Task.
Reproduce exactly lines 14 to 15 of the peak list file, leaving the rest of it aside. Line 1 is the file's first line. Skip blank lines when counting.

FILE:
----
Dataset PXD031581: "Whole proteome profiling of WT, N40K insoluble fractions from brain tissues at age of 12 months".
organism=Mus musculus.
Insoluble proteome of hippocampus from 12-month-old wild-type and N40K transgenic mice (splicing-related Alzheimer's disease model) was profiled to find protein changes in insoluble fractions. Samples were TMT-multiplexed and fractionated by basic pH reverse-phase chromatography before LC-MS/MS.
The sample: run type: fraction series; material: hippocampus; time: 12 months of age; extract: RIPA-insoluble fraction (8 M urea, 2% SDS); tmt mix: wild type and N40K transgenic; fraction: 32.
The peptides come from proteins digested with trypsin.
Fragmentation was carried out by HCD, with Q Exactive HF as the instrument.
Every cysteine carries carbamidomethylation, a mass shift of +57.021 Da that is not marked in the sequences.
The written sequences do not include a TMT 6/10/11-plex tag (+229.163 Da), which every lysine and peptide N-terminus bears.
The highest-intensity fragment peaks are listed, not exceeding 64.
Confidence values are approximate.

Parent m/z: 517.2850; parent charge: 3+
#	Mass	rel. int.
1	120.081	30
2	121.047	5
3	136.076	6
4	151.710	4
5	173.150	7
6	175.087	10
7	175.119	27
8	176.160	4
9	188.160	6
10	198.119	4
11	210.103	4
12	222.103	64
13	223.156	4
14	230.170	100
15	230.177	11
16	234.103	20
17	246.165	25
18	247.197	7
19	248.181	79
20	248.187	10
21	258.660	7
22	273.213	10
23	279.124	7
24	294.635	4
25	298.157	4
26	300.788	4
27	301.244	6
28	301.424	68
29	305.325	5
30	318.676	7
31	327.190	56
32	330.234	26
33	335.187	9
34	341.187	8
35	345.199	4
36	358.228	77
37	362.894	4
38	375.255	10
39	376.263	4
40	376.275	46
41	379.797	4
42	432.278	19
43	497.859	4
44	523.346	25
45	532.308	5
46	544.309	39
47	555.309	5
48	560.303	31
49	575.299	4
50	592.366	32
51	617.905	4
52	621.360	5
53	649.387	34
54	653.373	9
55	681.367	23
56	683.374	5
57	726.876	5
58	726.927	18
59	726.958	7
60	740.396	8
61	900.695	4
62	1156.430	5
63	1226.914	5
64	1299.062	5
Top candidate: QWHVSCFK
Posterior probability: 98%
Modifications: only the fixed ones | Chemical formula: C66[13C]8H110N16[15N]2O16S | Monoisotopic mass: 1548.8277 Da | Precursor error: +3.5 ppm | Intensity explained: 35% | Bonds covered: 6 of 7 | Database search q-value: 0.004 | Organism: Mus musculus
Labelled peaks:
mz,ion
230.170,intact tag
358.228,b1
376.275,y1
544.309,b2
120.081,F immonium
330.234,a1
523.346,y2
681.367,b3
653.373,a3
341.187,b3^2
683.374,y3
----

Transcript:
2	121.047	5
3	136.076	6